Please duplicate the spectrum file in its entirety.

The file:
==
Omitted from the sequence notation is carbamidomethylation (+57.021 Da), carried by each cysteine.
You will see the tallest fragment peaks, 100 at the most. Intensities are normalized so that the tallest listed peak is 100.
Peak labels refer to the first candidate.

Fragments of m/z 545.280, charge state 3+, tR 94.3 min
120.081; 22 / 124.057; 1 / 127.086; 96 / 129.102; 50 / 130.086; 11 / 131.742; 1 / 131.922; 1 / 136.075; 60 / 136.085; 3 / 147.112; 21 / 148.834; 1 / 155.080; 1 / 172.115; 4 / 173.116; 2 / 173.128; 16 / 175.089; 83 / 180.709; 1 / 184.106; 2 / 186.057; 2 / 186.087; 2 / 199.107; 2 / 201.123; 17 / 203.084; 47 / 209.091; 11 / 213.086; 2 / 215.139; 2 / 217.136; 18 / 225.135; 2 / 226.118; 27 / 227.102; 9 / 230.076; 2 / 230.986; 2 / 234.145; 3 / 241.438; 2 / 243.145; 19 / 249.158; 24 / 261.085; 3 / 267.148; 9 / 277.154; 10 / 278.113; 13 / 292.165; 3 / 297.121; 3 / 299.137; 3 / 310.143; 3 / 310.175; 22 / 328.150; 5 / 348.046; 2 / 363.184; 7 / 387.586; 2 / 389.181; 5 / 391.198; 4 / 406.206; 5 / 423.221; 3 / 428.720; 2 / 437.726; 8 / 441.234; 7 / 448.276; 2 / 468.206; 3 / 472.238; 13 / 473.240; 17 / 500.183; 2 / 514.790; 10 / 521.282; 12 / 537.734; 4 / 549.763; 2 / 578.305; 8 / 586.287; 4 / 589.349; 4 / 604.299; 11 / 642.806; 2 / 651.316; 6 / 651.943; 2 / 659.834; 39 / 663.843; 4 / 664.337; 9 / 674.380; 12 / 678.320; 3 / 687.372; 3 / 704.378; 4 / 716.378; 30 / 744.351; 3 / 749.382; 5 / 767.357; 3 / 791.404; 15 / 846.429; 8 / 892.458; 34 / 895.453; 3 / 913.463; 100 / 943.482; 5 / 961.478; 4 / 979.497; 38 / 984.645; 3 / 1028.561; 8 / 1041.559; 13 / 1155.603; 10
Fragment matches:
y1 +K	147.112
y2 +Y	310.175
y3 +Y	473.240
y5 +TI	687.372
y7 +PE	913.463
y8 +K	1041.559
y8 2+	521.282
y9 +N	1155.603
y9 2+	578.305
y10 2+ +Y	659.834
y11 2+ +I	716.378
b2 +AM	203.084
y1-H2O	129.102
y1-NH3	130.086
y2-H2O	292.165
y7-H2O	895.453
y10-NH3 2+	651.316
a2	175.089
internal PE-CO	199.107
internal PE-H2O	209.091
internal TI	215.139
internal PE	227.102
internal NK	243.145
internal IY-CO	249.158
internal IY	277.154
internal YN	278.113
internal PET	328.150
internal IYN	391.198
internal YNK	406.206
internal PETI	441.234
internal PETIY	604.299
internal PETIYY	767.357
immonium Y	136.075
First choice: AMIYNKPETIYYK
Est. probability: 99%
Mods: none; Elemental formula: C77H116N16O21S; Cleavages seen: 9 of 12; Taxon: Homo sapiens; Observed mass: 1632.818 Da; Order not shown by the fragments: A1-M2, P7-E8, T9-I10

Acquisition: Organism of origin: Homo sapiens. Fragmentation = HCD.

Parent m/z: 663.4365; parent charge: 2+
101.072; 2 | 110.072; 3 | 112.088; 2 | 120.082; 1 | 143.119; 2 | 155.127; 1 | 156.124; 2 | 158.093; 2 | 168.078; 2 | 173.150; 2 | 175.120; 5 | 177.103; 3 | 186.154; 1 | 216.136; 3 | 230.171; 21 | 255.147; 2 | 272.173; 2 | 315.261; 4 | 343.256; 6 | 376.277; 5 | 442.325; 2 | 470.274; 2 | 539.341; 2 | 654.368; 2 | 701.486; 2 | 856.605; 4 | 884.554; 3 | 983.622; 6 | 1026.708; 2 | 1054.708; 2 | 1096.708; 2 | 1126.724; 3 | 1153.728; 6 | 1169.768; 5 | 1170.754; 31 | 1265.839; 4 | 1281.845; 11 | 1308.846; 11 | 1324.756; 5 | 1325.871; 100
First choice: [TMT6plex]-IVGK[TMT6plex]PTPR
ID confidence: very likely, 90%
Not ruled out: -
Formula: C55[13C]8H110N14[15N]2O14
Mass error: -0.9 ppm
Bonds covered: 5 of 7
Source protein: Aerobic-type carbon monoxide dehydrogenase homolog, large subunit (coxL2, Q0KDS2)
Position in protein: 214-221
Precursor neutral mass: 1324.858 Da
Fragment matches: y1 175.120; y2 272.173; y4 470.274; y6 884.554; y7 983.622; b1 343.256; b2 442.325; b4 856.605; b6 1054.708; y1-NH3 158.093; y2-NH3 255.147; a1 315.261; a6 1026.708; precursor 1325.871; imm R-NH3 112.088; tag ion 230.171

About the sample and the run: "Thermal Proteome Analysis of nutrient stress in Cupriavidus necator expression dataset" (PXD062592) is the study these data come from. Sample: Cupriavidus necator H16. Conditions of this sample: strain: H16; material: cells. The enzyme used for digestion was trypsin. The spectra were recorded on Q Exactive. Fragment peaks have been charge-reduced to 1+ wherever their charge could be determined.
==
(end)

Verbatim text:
Omitted from the sequence notation is carbamidomethylation (+57.021 Da), carried by each cysteine.
You will see the tallest fragment peaks, 100 at the most. Intensities are normalized so that the tallest listed peak is 100.
Peak labels refer to the first candidate.

Fragments of m/z 545.280, charge state 3+, tR 94.3 min
120.081; 22 / 124.057; 1 / 127.086; 96 / 129.102; 50 / 130.086; 11 / 131.742; 1 / 131.922; 1 / 136.075; 60 / 136.085; 3 / 147.112; 21 / 148.834; 1 / 155.080; 1 / 172.115; 4 / 173.116; 2 / 173.128; 16 / 175.089; 83 / 180.709; 1 / 184.106; 2 / 186.057; 2 / 186.087; 2 / 199.107; 2 / 201.123; 17 / 203.084; 47 / 209.091; 11 / 213.086; 2 / 215.139; 2 / 217.136; 18 / 225.135; 2 / 226.118; 27 / 227.102; 9 / 230.076; 2 / 230.986; 2 / 234.145; 3 / 241.438; 2 / 243.145; 19 / 249.158; 24 / 261.085; 3 / 267.148; 9 / 277.154; 10 / 278.113; 13 / 292.165; 3 / 297.121; 3 / 299.137; 3 / 310.143; 3 / 310.175; 22 / 328.150; 5 / 348.046; 2 / 363.184; 7 / 387.586; 2 / 389.181; 5 / 391.198; 4 / 406.206; 5 / 423.221; 3 / 428.720; 2 / 437.726; 8 / 441.234; 7 / 448.276; 2 / 468.206; 3 / 472.238; 13 / 473.240; 17 / 500.183; 2 / 514.790; 10 / 521.282; 12 / 537.734; 4 / 549.763; 2 / 578.305; 8 / 586.287; 4 / 589.349; 4 / 604.299; 11 / 642.806; 2 / 651.316; 6 / 651.943; 2 / 659.834; 39 / 663.843; 4 / 664.337; 9 / 674.380; 12 / 678.320; 3 / 687.372; 3 / 704.378; 4 / 716.378; 30 / 744.351; 3 / 749.382; 5 / 767.357; 3 / 791.404; 15 / 846.429; 8 / 892.458; 34 / 895.453; 3 / 913.463; 100 / 943.482; 5 / 961.478; 4 / 979.497; 38 / 984.645; 3 / 1028.561; 8 / 1041.559; 13 / 1155.603; 10
Fragment matches:
y1 +K	147.112
y2 +Y	310.175
y3 +Y	473.240
y5 +TI	687.372
y7 +PE	913.463
y8 +K	1041.559
y8 2+	521.282
y9 +N	1155.603
y9 2+	578.305
y10 2+ +Y	659.834
y11 2+ +I	716.378
b2 +AM	203.084
y1-H2O	129.102
y1-NH3	130.086
y2-H2O	292.165
y7-H2O	895.453
y10-NH3 2+	651.316
a2	175.089
internal PE-CO	199.107
internal PE-H2O	209.091
internal TI	215.139
internal PE	227.102
internal NK	243.145
internal IY-CO	249.158
internal IY	277.154
internal YN	278.113
internal PET	328.150
internal IYN	391.198
internal YNK	406.206
internal PETI	441.234
internal PETIY	604.299
internal PETIYY	767.357
immonium Y	136.075
First choice: AMIYNKPETIYYK
Est. probability: 99%
Mods: none; Elemental formula: C77H116N16O21S; Cleavages seen: 9 of 12; Taxon: Homo sapiens; Observed mass: 1632.818 Da; Order not shown by the fragments: A1-M2, P7-E8, T9-I10

Acquisition: Organism of origin: Homo sapiens. Fragmentation = HCD.

Parent m/z: 663.4365; parent charge: 2+
101.072; 2 | 110.072; 3 | 112.088; 2 | 120.082; 1 | 143.119; 2 | 155.127; 1 | 156.124; 2 | 158.093; 2 | 168.078; 2 | 173.150; 2 | 175.120; 5 | 177.103; 3 | 186.154; 1 | 216.136; 3 | 230.171; 21 | 255.147; 2 | 272.173; 2 | 315.261; 4 | 343.256; 6 | 376.277; 5 | 442.325; 2 | 470.274; 2 | 539.341; 2 | 654.368; 2 | 701.486; 2 | 856.605; 4 | 884.554; 3 | 983.622; 6 | 1026.708; 2 | 1054.708; 2 | 1096.708; 2 | 1126.724; 3 | 1153.728; 6 | 1169.768; 5 | 1170.754; 31 | 1265.839; 4 | 1281.845; 11 | 1308.846; 11 | 1324.756; 5 | 1325.871; 100
First choice: [TMT6plex]-IVGK[TMT6plex]PTPR
ID confidence: very likely, 90%
Not ruled out: -
Formula: C55[13C]8H110N14[15N]2O14
Mass error: -0.9 ppm
Bonds covered: 5 of 7
Source protein: Aerobic-type carbon monoxide dehydrogenase homolog, large subunit (coxL2, Q0KDS2)
Position in protein: 214-221
Precursor neutral mass: 1324.858 Da
Fragment matches: y1 175.120; y2 272.173; y4 470.274; y6 884.554; y7 983.622; b1 343.256; b2 442.325; b4 856.605; b6 1054.708; y1-NH3 158.093; y2-NH3 255.147; a1 315.261; a6 1026.708; precursor 1325.871; imm R-NH3 112.088; tag ion 230.171

About the sample and the run: "Thermal Proteome Analysis of nutrient stress in Cupriavidus necator expression dataset" (PXD062592) is the study these data come from. Sample: Cupriavidus necator H16. Conditions of this sample: strain: H16; material: cells. The enzyme used for digestion was trypsin. The spectra were recorded on Q Exactive. Fragment peaks have been charge-reduced to 1+ wherever their charge could be determined.